I recently watched the Netflix Original Documentary Making a Murder and found myself frustrated and angry. While watching, I’d begin talking to the television, leaving my kids thinking I’d gone crazy. The height of their wonderings came to a peak when I threw the channel changer across the room while yelling, “What is wrong with them! Can’t anyone see it’s a set-up?!
We connect the dots
We often make up stories with limited information. I often find myself completing sentences of others in my own head before they finish. And often, I find out I’m wrong. Sometimes I make up the ending of a story just as it begins, and my actions usually reflect that made up ending in my head!
One example can be seen in my early years of marriage. Darci and I were struggling financially, and I was focusing on lowering the bills. I began to ask her to turn off the lights as she left rooms, and only turn on the lights while she was using them. She looked at me in amazement and proclaimed, “Do you realize how minuscule a light is on our electricity bill?” I would usually reply with the Benjamin Franklin quote, “Small leaks sink great ships.” She’d eventually reluctantly agree to say, “I’ll try.”
Day after day, I would come home with every light in the house on. I’d ask her again, each time slightly louder, but it seemed to never happen. The story came to conclusion inside my head. It consisted of “She doesn’t care what I think” or “She can’t hear what I’m asking of her” or even “She’s doing this on purpose to shove it in my face!” With each story, my anger grew; so much so that I eventually decided I would once and for all let her know how important it is to me – by punching a hole in the bathroom wall! Darci stood there frightened. She didn’t know what to do. Would I hit her next time? Would I destroy our home? She didn’t know and she was afraid.
Information leads to reasons
If I’d asked myself a question this might have been avoided. “Does she love me?” And I knew the answer was yes. Then there’s got to be a reason for it, right?
My rage subsided and I asked her, “Don’t you care about me…about what I say or need? I feel like my requests go in one ear and out the other.” I was sad, and in turn the stories I made up made me angry. She answered, “Yes I care about you and your needs. I just keep forgetting. I’m not doing it on purpose.” We made up and I apologized, but the hole in the wall was still there for me to fix – one of many casualties I’ve created by jumping to conclusions.
Later, after finding out Darci’s personality, it’s pretty normal for her to forget things like that – to be ultra-focused on the task at hand and sometimes forget the rules. She did love and care about me – she just sometimes forgot. My personality focuses on what is not being done more than what is being done. Hmmm…Since finding this out, I tend to pause before jumping to conclusions so quickly.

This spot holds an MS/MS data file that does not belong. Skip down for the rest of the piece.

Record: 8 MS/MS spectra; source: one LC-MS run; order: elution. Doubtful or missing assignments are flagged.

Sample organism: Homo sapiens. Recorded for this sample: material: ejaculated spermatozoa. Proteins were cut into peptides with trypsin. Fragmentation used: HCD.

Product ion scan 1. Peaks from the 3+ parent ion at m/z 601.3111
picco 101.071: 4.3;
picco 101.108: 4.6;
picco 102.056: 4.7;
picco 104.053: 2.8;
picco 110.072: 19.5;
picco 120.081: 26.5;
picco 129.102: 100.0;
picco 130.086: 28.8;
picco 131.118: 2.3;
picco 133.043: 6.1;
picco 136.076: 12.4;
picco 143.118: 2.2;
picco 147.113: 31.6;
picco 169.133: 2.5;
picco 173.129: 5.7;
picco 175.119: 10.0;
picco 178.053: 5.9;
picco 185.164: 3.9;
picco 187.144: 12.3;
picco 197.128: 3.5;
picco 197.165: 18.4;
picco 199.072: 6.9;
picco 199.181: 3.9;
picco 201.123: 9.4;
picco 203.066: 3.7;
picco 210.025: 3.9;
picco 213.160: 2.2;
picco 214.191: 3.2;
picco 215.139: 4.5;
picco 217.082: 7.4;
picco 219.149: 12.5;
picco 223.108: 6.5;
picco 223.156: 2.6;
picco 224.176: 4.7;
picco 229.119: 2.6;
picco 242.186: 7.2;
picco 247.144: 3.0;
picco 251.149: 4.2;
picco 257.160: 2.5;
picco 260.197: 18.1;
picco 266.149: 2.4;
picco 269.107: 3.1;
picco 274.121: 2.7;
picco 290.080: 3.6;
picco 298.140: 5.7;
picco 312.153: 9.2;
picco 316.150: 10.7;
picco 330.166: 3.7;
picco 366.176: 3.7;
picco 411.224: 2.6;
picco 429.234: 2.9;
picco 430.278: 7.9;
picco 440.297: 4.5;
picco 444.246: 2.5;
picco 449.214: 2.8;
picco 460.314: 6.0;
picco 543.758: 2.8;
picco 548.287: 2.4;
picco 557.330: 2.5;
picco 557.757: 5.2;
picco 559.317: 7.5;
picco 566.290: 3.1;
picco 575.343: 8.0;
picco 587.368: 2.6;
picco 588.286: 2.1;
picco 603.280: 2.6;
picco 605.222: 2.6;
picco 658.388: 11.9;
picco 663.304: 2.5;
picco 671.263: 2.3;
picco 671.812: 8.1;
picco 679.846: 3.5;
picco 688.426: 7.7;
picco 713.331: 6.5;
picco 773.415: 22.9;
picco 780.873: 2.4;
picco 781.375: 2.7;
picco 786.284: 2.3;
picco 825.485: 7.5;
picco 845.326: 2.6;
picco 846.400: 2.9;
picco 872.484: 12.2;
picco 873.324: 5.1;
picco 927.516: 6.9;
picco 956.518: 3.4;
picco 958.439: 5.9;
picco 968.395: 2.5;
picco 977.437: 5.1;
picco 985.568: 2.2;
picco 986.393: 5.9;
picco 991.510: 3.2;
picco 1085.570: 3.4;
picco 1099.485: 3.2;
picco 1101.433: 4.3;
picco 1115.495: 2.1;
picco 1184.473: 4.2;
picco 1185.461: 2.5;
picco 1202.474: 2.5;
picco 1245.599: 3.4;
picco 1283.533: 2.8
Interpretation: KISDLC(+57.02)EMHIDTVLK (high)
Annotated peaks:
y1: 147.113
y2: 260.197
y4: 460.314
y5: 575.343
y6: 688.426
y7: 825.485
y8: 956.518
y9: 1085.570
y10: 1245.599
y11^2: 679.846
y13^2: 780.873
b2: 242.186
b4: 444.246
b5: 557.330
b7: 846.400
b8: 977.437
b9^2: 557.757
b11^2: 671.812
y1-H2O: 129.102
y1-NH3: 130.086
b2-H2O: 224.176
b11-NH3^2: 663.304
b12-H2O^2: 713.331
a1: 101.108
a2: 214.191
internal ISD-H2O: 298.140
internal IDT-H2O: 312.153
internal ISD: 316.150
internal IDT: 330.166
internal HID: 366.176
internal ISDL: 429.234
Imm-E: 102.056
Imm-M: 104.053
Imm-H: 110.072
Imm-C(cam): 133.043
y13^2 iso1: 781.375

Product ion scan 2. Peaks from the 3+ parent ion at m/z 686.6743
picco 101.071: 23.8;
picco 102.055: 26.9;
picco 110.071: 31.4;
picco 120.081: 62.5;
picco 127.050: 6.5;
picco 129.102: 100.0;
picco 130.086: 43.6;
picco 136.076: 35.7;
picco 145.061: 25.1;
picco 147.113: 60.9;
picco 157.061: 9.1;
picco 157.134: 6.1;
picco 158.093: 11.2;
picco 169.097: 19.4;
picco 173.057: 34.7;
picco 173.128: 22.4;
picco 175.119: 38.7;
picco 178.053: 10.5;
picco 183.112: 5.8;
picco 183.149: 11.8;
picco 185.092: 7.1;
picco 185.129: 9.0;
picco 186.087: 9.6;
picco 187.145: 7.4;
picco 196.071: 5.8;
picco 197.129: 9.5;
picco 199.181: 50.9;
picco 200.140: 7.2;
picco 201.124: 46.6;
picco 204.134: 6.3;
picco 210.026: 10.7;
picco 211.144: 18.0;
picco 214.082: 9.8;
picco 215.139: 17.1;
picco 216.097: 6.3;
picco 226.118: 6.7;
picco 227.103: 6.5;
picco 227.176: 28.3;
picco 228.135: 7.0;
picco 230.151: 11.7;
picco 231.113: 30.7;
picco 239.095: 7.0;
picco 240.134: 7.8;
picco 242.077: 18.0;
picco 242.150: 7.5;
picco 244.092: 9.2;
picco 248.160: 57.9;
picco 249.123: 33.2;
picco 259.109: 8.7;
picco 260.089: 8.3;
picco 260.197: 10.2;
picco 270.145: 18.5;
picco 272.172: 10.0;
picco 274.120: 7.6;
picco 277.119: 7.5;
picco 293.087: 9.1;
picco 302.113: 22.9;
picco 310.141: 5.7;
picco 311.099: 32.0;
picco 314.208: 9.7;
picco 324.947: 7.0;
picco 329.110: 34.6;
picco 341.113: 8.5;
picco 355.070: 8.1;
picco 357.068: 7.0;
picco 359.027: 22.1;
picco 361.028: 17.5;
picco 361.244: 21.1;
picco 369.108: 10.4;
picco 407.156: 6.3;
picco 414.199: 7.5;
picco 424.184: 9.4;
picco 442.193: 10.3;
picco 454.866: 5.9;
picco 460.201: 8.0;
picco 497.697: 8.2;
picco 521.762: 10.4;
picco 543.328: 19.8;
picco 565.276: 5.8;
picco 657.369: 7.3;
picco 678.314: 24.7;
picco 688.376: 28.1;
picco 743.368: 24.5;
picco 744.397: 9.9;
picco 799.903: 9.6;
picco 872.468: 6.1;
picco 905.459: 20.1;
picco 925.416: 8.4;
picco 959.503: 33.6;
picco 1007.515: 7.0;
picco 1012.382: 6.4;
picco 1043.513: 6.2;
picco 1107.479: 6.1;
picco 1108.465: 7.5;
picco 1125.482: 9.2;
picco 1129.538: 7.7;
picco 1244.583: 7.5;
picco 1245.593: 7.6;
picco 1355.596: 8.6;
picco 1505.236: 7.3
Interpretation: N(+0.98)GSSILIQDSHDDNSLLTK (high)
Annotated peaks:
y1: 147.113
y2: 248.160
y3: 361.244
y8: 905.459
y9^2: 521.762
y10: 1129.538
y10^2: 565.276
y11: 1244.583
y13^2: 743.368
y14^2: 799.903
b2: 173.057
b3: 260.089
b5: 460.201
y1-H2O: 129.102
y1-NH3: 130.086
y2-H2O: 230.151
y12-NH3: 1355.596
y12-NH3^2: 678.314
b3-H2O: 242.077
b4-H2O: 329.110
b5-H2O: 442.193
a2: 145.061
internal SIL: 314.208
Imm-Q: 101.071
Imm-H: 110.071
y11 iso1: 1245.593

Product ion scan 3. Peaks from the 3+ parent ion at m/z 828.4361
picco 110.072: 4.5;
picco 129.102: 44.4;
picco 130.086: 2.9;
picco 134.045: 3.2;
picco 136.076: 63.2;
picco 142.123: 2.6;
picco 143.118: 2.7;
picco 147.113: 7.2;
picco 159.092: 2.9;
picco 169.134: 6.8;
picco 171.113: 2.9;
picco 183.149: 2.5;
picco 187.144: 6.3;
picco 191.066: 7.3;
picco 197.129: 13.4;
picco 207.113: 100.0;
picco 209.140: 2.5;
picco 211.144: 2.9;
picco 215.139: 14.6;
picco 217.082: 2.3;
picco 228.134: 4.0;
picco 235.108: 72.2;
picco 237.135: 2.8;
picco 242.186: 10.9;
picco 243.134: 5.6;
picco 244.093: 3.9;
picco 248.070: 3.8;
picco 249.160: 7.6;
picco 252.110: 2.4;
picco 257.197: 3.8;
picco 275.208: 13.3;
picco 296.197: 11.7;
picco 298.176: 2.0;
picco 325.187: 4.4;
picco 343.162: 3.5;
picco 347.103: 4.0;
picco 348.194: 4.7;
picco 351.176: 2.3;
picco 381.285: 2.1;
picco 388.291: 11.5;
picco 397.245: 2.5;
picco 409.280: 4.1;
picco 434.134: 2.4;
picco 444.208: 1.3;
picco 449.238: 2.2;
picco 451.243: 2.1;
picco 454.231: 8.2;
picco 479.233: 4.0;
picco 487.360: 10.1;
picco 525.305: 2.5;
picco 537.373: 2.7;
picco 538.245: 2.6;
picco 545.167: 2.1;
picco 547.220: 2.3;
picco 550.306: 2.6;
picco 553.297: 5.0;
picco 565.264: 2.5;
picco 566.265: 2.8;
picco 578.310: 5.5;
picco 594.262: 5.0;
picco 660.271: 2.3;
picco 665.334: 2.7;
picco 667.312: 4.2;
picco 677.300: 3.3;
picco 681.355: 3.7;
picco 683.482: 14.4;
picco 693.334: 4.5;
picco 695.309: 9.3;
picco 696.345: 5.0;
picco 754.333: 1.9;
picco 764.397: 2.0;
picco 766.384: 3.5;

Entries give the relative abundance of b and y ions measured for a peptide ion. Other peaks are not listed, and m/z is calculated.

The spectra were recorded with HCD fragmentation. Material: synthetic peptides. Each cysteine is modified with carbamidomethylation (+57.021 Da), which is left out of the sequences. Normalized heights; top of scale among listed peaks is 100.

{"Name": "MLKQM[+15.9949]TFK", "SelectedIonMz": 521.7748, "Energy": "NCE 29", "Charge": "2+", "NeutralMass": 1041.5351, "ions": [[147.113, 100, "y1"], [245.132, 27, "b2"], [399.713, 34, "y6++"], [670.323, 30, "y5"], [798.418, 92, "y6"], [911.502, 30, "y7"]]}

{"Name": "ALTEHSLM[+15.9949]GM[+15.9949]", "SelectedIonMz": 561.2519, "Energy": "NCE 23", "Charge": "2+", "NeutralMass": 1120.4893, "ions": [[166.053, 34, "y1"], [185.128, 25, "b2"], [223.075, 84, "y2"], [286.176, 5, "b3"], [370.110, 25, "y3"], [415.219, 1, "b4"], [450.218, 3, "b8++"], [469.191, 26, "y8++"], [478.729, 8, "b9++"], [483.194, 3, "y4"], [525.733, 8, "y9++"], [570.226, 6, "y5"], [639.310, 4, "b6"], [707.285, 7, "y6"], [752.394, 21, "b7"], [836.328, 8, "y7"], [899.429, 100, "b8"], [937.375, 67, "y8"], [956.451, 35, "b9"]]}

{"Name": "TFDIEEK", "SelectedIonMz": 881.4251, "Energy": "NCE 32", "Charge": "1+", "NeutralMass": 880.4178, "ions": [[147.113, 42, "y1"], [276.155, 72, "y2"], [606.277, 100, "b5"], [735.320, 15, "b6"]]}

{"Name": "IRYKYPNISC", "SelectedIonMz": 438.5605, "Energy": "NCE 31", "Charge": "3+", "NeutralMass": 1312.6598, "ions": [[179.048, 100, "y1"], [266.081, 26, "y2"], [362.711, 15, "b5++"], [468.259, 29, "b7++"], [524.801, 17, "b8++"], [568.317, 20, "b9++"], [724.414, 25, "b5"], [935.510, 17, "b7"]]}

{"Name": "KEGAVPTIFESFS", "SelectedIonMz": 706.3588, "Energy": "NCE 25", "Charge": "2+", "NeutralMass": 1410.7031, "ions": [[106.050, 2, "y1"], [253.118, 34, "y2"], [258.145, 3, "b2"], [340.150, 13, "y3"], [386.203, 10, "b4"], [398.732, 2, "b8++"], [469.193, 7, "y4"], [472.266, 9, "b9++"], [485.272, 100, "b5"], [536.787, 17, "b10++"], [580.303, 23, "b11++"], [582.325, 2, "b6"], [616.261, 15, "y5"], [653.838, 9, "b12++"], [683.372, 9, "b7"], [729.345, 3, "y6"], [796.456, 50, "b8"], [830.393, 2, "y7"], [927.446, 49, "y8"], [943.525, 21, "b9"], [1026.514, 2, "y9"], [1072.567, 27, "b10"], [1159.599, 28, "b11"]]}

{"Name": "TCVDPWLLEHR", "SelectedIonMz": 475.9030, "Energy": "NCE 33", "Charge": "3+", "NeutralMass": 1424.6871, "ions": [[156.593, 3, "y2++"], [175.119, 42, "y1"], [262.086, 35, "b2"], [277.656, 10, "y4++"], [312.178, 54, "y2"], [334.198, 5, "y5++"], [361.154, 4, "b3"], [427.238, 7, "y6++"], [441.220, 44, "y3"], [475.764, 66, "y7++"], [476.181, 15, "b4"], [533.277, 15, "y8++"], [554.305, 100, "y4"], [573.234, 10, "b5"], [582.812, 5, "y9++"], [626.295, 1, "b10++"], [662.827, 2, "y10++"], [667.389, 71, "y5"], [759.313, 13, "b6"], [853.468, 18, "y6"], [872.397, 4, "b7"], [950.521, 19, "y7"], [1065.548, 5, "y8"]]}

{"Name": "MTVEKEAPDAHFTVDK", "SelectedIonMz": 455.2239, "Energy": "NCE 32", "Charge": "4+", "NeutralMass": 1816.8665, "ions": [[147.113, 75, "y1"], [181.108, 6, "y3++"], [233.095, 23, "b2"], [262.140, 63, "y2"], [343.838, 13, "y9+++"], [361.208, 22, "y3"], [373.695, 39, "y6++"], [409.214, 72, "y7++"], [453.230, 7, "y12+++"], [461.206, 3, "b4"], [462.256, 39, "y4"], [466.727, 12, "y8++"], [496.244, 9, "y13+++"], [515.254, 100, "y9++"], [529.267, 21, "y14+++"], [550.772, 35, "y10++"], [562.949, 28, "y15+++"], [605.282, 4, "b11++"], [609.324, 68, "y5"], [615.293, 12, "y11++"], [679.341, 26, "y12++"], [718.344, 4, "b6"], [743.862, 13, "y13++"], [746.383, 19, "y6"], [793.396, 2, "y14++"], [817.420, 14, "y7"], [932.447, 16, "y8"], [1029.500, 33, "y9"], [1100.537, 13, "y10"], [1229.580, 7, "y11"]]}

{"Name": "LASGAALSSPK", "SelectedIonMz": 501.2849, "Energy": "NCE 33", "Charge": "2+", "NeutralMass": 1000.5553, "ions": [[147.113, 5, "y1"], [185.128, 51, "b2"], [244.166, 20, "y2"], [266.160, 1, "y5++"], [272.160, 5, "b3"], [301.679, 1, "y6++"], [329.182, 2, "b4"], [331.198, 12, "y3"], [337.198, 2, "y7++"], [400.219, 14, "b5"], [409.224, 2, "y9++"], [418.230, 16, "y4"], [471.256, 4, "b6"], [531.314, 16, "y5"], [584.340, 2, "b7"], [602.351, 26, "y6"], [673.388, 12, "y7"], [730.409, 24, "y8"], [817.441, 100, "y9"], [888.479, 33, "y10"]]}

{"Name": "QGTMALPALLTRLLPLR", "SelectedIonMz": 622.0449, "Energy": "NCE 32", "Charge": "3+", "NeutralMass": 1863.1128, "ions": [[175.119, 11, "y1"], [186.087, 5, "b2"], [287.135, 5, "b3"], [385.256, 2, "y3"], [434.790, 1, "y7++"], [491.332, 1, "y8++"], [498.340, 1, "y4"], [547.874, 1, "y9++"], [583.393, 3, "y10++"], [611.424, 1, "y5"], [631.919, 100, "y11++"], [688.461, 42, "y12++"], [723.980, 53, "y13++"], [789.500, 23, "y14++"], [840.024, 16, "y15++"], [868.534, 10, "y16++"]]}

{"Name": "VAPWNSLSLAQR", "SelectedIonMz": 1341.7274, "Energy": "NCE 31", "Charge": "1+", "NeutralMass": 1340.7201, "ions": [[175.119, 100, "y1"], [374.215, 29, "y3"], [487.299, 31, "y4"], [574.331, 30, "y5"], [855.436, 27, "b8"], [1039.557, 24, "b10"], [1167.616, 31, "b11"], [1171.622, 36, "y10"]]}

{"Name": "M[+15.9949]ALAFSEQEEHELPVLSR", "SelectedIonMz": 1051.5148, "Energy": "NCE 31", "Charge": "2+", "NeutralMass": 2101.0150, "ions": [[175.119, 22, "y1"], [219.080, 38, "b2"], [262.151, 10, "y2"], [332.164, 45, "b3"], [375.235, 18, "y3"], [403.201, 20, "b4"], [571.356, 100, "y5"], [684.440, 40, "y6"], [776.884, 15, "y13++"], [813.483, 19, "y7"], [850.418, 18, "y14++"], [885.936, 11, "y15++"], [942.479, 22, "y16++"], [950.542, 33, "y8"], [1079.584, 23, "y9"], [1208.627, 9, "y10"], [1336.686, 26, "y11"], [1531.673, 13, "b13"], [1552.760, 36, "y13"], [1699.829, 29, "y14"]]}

Patience and questions cure stories and thoughts
Back to the Steven Avery case, I quickly posted on my Facebook page my frustrations with the authorities in Making a Murderer. I won’t give away the documentary but since then I began to investigate and ask questions. I found all sorts of evidence and testimony that the documentary left out – just like the story in my head about the lights! Evidence and testimony I never saw that, if I had seen, would have given me answers and perhaps changed my opinions of the case. Netflix seems to have left that out to create the uproar you’ve probably been hearing about in this decade old case. I can’t say if he is guilty of murder or not, but I can say that I was absolutely sure he was innocent before hearing the other side of the story.
Ask for the information
When you find yourself offended, angry, sad, lonely or in fear, ask questions. Chances are you are just making up a story and jumping to a conclusion that isn’t even there. Confronting the situation with calm questioning and stating how you feel can give you the answers and reasons you need to make a better decision. The act of asking questions alone and realizing that your vision could be blurred can sometimes cause a pause and calm the situation enough for you to see a different perspective. Before condemning, choose to see their side of the story, and you just might not create a hole in the wall you’ll have to fix later!
The Journey Training can help with things like making up stories that you may not be aware of. Perhaps you are operating in ways that continually frustrate you; that if you could see a different perspective and make a different choice, would allow you to create the life you truly want. Sign up for the very next Threshold class to learn dozens of tools like this that you can immediately implement in your life, creating the life you truly want and not the one that creates a frustrated you!